NEW ORLEANS, United States, Sep 28 2021 (IPS) – The global food system needs a massive overhaul – this was clear before the Covid pandemic and it is even more true today.
Feeding the world in a sustainable and healthy way is entirely possible but it is also inextricably linked to tackling the climate crisis by reaching net zero emissions, and to halting the dizzying decline in bio-diversity which is currently threatening the survival of one million plant and animal species.
And yet nearly two years after the onset of the pandemic, collectively we are acting as if we are unaware of lessons learned or, in worst cases, turning our backs on them. We can’t pretend that it is possible to go back to normal. That ‘normality’, at least for the better-off, papered over the cracks in reality.
That reality, exacerbated by Covid-19, is a looming global food emergency, triggered by a combination of climate extremes, economic shocks of rising food prices and joblessness, as well as protracted armed conflicts.
The UN is warning that this year 41 million people across 43 countries are at imminent risk of famine. This compares with 27 million in 2019. Famine-like conditions are worsening in Ethiopia, Madagascar, South Sudan and Yemen.
More people are dying of hunger around the world each day than from Covid.
On the climate front, greenhouse gas emissions are rebounding after a relatively short hiatus caused by economic slowdowns, reaching new highs in 2021.
Transforming our food systems is thus not just about feeding people. Production and transport of food accounts for about a third of all greenhouse gas emissions. Industrial animal agriculture and increased mono-cropping with over-use of pesticides and fertilizers are major drivers of biodiversity loss.
The UN Environment Program has recently issued its damning analysis of the industrial food system, with low retail costs in developed countries obscuring the massive damage caused to the environment, as well as epidemics of malnutrition and obesity and increased transmission of diseases between animals and humans.
We have to feed the world equitably in a sustainable way. Science, technology and more efficient market mechanisms are just one part of the solution. The greater challenge lies in addressing genuine land and agrarian reforms. Often it is the industrial food system and the corporate sector that holds the rights over the use of land, water, crops, plants and seeds – not those who produce and consume food.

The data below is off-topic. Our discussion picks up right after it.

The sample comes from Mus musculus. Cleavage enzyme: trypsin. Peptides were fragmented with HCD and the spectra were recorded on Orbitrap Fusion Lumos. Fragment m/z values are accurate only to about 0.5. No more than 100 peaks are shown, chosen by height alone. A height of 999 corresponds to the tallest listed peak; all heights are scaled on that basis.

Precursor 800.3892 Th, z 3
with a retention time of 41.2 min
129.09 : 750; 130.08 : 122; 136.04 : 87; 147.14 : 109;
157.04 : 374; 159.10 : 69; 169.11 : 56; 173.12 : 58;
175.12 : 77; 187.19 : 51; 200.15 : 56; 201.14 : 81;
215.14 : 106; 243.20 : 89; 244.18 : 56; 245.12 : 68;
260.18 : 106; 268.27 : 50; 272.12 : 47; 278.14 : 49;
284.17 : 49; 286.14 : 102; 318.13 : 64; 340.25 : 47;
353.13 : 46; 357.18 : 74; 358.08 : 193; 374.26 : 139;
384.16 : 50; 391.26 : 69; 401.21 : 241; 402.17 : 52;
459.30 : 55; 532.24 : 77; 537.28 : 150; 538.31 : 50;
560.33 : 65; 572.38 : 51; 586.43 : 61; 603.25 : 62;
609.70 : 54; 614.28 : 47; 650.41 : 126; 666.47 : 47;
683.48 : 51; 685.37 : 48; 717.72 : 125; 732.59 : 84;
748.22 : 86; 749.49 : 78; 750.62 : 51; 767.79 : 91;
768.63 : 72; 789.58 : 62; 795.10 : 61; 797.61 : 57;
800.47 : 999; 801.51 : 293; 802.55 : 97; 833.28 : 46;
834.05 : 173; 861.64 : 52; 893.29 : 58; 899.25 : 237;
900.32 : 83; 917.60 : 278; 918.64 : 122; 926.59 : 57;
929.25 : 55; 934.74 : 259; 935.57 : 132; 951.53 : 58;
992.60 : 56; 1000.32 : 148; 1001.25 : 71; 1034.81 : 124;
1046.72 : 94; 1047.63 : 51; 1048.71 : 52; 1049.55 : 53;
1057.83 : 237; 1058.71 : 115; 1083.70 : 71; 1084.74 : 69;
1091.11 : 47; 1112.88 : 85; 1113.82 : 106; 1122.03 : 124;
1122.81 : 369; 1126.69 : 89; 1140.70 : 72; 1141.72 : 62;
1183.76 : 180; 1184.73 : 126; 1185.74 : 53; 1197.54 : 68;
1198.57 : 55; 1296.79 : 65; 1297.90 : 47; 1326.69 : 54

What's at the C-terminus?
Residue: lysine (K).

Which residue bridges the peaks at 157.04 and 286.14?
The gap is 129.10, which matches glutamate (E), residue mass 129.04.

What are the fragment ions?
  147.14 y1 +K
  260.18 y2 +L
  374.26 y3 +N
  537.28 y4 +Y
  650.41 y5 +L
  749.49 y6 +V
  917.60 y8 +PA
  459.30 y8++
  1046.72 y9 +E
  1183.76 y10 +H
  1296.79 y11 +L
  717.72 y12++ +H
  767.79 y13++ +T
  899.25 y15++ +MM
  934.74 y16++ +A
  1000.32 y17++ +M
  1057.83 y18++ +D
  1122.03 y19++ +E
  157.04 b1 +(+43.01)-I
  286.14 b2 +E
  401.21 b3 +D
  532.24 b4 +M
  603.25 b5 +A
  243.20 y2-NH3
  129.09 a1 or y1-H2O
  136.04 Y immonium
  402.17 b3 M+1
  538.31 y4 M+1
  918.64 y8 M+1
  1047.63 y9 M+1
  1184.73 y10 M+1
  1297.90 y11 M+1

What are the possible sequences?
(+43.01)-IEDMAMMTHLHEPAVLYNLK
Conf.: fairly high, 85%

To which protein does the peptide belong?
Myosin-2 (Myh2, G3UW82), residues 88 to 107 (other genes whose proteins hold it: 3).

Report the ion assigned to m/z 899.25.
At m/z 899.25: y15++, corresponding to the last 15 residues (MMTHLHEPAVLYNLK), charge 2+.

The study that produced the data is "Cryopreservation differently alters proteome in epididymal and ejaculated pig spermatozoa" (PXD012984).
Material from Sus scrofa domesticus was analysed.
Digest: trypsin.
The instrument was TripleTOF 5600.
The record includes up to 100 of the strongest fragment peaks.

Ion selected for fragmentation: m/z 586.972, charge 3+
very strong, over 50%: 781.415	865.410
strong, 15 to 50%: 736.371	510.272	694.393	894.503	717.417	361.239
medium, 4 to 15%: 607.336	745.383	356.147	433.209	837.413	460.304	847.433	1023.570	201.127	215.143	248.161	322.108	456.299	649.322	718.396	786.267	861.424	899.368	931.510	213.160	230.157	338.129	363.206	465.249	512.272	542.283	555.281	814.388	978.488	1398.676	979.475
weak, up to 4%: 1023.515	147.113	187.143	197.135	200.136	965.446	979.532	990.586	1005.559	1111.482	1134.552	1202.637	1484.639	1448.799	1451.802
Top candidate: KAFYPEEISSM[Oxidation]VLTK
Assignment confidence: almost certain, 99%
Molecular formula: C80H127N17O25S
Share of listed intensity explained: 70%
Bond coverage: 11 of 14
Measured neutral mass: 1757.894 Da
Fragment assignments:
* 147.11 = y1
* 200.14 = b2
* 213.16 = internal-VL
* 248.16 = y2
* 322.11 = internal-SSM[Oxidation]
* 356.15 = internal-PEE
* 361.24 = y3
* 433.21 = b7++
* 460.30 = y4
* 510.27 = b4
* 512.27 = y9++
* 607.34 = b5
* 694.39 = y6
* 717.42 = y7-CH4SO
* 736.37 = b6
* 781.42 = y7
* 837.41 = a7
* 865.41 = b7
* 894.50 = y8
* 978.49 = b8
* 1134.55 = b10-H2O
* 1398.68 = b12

Small farmers, pastoralists and indigenous peoples must be heard and respected, and the injustices of land grabbing must be reversed. Truly regenerative and restorative food systems cannot leave these people behind. Women, who produce much more food than recognised, and youth who struggle to access land need political empowerment.
The pandemic that has disrupted global food production has disproportionately affected women farmers and food producers who were already excluded from full participation in agricultural development. Food policies must not be gender blind and the needs of women should be at the forefront of responses to mass disasters. Imagine the changes that could really happen if we had women farmers running municipalities, towns and even countries.
Even during the depths of the pandemic, the threat for many people of poor nutrition and inadequate food was caused by loss of incomes and livelihoods, not shortage of food itself. But economic insecurity goes hand in hand with the climate crisis.
The world is facing radical choices. This decade must be one of decisive action as we strive to meet the UN Sustainable Development Goal of Zero Hunger by 2030. New powerful and all-embracing alliances are needed to avoid a silo mentality that divides issues and communities. Governments, companies, institutions and citizens have to come together to reset food systems.
As members of civil society we have a responsibility to carry over the positive elements of the UN Food Systems Summit held in New York last week and make up for its deficiencies too. The issue of food must be addressed at the UN COP26 climate talks in Glasgow in November and again at the UN biodiversity summit in Kunming next year.
We are on the cusp of a new era. The warning signals on climate, biodiversity and food crises have been repeatedly and clearly flagged by experts. If we have the individual and collective courage to act then our decisive responses to the pandemic can soon set us on the way to a more healthy, sustainable and just food system.
Danielle Nierenberg is co-founder and president of Food Tank, a nonprofit organization focused on building a global community for safe, healthy, nourished eaters.